At the end of March, the State Council decided to extend several preferential tax policies aimed at supporting small and low-profit companies and key industries. The preferential policies, which include tax deductions for R&D expenses and reduced income tax for small low-profit enterprises and sole proprietors, are expected to reduce the annual tax and fee burden on eligible companies by more than RMB 480 billion (approx. US$69.8 billion). 

Provincial and municipal governments have also released plans to support businesses. For instance, Shanghai has released several new measures aimed at attracting FDI, improving the city’s business environment, and supporting private businesses, in an effort to boost business confidence in one of the country’s main economic centers.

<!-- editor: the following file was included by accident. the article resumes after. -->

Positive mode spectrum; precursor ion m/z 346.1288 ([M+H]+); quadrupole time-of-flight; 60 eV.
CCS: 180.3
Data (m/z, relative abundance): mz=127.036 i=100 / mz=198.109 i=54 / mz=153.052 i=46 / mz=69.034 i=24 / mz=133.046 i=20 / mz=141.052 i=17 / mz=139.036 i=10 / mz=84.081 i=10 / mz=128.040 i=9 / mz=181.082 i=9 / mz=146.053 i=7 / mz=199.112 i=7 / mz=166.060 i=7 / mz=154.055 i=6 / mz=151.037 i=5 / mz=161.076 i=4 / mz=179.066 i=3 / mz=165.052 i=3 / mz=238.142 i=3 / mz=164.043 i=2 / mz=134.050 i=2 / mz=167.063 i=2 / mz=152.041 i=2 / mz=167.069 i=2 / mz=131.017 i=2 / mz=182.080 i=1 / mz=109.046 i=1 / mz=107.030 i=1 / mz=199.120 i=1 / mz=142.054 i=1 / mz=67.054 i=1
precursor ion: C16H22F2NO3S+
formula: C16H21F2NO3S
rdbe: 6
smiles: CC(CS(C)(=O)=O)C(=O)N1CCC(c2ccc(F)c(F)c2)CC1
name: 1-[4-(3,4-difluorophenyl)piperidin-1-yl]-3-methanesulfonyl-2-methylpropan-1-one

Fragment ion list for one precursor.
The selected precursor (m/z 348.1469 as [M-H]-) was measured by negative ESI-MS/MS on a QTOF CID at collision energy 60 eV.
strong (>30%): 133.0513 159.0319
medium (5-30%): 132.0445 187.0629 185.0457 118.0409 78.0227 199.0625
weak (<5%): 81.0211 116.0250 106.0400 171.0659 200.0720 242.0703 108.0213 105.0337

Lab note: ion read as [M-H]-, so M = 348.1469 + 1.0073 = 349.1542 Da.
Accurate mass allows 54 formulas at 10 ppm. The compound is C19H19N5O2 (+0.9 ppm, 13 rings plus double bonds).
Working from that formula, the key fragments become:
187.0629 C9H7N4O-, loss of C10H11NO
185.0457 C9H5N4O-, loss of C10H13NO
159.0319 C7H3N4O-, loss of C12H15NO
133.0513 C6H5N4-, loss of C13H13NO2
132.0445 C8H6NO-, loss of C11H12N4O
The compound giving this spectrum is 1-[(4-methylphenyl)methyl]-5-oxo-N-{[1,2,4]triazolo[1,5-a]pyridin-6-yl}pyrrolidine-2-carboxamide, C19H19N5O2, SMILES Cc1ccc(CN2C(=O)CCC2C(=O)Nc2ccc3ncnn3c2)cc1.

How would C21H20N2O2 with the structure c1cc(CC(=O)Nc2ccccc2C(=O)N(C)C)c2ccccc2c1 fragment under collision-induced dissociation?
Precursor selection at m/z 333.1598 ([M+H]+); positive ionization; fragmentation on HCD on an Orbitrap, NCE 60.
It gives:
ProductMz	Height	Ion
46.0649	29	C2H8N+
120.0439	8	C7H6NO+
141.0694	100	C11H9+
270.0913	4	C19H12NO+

Policies to stimulate economic growth 

In order to boost economic growth and keep it on target to hit the “around 5 percent” GDP growth, the government has indicated that it will roll out a stimulus package similar to what was seen in 2020. 

In a recurring State Council meeting on June 16, presided over by Premier Li Qiang, the State Council addressed issues impeding economic recovery, including an increasingly complex external environment and slowing global trade and investment. 

In response to these obstacles, the State Council called for “more forceful measures […] to enhance the momentum of development, optimize the economic structure, and promote the continuous recovery of the economy.” The readout of the meeting stated that the State Council has researched a series of policy measures covering the following areas:  

  • Increasing the intensity of macro-policy regulation; 
  • Focusing on expanding effective demand; 
  • Strengthening and optimizing the real economy; and 
  • Preventing and defusing risks in key areas.